UN Seeks $29.2 Million for Caribbean Island Sacked by Volcanic Eruptions  

United Nations has launched a $29.2 million global funding appeal to aid citizens of Saint Vincent and the Grenadines affected by the major eruptions spewing from La Soufrière volcano, pledging to remain a “steadfast partner”.

Volcanic eruptions in Saint Vincent and the Grenadines, affected around 30,000 people, and left the entire population of the main island without clean water and electricity.

Reports from the UN Office for the Coordination of Humanitarian Affairs (OCHA), showed that about 30,000 evacuees on the Caribbean island are currently in need of shelter.

“The eruption has affected most livelihoods in the northern part of the island, including banana farming, with ash and lava flows hampering the movement of people and goods”, the UN agency said.

Although the volcano had been dormant since 1979, it started spewing smoke and actively rumbling in December.

La Soufrière erupted last Friday, blanketing Saint Vincent in a layer of ash and forcing some 16,000 residents to evacuate their homes to cruise ships and safer parts of the island.

Along with the Caribbean Disaster Emergency Management Agency, the UN has mobilized pre-positioned water and sanitation hygiene supplies, currently stored in nearby Barbados.

Over the weekend, the Secretary-General spoke to Prime Minister Ralph Gonsalves and the Government officially asked for UN assistance.

The aid includes relief items, food and cash distribution and technical advice while neighbouring countries are contributing emergency supplies and assets to support evacuation, according to the UN spokesperson.

Meanwhile, OCHA reported that intervals between tremors have lasted between 1.5 to 3 hours, which, based on visual observations and satellite imagery, are associated with periods of explosive activity or enhanced venting of the volcano.

“Explosions and accompanying ashfall of similar or larger magnitude are likely to continue to occur over the next few days”, according to the UN humanitarian office.

At the request of the Prime Minister, the UN has also mobilized experts through the UN Environmental Programme (UNEP)to develop and implement a debris management plan, including to clean up ash and promote environmental health and safety.

The funding will however, provide immediate lifesaving humanitarian assistance, including clean water, and support a sustainable recovery for everyone impacted.

The UN and partners will also assess the economic, social and environmental toll on all the countries touched by the fallout, including ash removal and improving environmental health provisions.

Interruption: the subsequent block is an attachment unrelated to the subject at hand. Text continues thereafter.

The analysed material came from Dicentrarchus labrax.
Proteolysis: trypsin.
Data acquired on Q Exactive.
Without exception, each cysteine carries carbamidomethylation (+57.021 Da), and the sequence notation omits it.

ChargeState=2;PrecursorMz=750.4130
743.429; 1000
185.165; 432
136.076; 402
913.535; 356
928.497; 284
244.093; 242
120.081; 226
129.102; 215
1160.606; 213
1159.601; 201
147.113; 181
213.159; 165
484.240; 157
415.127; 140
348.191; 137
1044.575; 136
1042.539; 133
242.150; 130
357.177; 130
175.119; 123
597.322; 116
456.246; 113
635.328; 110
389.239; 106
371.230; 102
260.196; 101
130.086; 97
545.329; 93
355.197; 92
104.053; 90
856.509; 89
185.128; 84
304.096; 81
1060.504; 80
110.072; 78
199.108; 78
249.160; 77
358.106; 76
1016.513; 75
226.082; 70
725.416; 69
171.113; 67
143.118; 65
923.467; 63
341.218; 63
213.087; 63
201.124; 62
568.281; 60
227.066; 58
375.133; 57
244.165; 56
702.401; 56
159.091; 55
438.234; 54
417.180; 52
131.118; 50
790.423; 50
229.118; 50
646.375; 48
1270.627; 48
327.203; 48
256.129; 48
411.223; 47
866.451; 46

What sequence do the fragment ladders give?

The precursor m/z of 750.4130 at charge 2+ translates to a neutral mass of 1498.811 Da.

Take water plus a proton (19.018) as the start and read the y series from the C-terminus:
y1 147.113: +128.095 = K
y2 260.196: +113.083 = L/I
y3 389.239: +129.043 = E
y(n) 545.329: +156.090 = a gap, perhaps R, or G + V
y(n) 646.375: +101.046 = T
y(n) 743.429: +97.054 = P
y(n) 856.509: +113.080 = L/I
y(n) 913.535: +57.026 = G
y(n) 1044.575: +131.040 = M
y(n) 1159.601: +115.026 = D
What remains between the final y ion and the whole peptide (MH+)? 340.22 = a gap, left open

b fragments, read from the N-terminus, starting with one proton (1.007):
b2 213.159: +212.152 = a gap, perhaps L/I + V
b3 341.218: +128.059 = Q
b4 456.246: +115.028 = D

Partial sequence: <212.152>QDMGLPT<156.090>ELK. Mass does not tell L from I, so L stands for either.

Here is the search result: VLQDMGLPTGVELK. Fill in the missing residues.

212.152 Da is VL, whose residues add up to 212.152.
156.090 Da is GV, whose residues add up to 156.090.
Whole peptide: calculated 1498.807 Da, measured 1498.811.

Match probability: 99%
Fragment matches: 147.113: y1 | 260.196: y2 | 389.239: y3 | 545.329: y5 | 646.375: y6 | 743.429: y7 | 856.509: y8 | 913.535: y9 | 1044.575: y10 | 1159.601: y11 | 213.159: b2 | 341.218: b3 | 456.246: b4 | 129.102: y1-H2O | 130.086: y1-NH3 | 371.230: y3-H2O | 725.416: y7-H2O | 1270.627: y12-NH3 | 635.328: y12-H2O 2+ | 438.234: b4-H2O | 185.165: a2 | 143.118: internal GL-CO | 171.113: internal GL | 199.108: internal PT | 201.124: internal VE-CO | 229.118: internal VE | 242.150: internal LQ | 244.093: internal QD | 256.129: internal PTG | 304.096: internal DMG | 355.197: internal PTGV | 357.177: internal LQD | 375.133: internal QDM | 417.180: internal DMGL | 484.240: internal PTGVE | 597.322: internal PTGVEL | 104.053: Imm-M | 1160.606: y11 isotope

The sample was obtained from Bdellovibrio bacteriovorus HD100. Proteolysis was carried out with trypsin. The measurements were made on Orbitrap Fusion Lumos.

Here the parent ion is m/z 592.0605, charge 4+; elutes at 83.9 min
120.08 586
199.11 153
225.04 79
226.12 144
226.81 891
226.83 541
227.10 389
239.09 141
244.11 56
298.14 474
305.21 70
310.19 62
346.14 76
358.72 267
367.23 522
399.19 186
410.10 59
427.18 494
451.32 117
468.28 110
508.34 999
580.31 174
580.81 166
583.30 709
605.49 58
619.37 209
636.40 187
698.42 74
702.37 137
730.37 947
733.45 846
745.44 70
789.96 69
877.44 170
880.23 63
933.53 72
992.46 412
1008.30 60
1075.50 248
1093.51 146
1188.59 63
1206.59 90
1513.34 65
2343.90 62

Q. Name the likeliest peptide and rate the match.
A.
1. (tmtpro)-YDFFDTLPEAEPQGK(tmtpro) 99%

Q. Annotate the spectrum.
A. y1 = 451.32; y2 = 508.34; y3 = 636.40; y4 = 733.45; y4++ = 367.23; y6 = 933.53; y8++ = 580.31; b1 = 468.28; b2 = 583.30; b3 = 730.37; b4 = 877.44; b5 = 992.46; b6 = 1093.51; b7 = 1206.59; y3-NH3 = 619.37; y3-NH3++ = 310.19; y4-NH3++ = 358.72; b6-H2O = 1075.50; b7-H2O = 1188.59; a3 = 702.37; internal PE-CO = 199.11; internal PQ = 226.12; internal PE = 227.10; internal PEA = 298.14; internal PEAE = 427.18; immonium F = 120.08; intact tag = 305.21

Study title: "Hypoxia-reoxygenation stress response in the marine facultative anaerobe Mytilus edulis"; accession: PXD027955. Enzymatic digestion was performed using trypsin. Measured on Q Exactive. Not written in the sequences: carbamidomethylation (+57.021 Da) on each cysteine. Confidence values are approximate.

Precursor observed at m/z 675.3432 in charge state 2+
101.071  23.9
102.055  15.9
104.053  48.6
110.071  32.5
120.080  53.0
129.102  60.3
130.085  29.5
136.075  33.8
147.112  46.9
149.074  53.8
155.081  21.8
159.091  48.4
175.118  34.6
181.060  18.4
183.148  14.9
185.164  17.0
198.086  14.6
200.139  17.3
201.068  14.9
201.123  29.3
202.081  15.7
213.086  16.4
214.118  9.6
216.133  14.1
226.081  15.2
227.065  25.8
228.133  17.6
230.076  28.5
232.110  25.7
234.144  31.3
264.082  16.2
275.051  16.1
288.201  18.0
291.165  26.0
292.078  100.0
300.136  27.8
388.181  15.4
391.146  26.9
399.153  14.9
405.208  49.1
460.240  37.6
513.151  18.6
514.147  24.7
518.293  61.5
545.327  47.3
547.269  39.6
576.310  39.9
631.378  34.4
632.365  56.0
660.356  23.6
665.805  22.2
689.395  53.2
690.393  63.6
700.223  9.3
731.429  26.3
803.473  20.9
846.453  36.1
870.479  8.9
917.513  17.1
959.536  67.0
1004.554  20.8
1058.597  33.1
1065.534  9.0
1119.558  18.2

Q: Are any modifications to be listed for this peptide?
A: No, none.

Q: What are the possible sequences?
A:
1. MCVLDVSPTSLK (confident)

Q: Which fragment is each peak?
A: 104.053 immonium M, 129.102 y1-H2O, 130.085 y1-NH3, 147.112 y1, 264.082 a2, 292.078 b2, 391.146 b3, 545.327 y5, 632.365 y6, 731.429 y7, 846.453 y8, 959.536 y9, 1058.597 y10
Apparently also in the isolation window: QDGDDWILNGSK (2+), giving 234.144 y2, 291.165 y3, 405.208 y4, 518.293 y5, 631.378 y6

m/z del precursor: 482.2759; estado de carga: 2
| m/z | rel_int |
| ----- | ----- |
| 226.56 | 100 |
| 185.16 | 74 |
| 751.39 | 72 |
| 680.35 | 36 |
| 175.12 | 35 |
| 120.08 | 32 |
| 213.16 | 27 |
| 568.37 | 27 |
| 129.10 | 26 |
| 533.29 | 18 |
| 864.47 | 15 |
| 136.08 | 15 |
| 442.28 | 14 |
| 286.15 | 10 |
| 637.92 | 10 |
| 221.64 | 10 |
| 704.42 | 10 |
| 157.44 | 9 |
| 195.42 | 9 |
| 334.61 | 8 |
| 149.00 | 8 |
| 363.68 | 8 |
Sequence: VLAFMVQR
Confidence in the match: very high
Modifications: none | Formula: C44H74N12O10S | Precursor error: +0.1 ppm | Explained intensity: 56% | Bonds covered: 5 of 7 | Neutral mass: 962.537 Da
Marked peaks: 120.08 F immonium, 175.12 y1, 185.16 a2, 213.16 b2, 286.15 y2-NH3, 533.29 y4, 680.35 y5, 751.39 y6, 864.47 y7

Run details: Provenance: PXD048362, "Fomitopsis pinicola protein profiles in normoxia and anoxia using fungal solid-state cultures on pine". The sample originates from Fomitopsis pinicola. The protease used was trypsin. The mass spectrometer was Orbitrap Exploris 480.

Another UN priority is to continue preventing the spread of COVID-19

Caribbean island rocked 

Saint Vincent and the Grenadines, located in the southern Caribbean, consists of more than 30 islands and cays, nine of which are inhabited.

At 4,000 feet or 1,220 metres tall, La Soufrière dominates the largest island of Saint Vincent. Silent since 1979, the volcano began spewing smoke and rumbling in December, before a full-blown eruption on 9 April.

With over 12,700 evacuees now registered in public shelters and in private homes, close to 20,000 people are expected to be displaced.

Entire villages have been covered in ash, buildings damaged, schools and businesses closed, crops and livestock destroyed, and residents left with limited access to clean drinking water.

And further eruptions are expected in the coming weeks.

“The level of destruction that has befallen this beautiful country and the widespread disruption caused by this event will forever be etched in my mind. The devastating impact of this event on thousands of people is undeniable”, said UN Resident Coordinator for Barbados and the Eastern Carribean, Didier Trebucq.

A call for international solidarity has been made to provide a lifeline to the most vulnerable people in St. Vincent as well as in Antigua and Barbuda, Barbados, Grenada and Saint Lucia, which have been hit with severe ashfall.

“The UN will be a steadfast partner, working with the Government and people of St. Vincent and the Grenadines to ensure strong and resilient recovery”, assured the Resident Coordinator.

Prime Minister Ralph Gonsalves joined Trebucq to launch the funding appeal, alongside multiple representatives from UN agencies and international organizations, including the WFP and UNICEF.

Joining the launch online were representatives from UN Women, the UN Population Fund (UNFPA), the Pan-American Health Organisation (PAHO), the International Organisation for Migration (IOM), the UN Educational, Scientific and Cultural Organisation (UNESCO), the UN Development Programme (UNDP), Food and Agricultural Organisation (FAO), the UN Office for Project Services (UNOPS), UNEP, and OCHR.

The financial resources will also be used for crucial recovery efforts to immediately assist citizens to regain their footing.

“This Global Fund appeal will mobilize international solidarity to enhance our efforts”, he said.

Country in crisis 

This crisis comes as St. Vincent and the Grenadines is recovering from its largest COVID-19 surge amid the pandemic, the region’s worst Dengue outbreak in recent history, and a new deadly hurricane season.

Meanwhile, UN Emergency Relief Coordinator Mark Lowcock announced the allocation of $1 million from the UN’s Central Emergency Respond Fund (CERF) to urgently assist affected people, especially those who have had to be evacuated.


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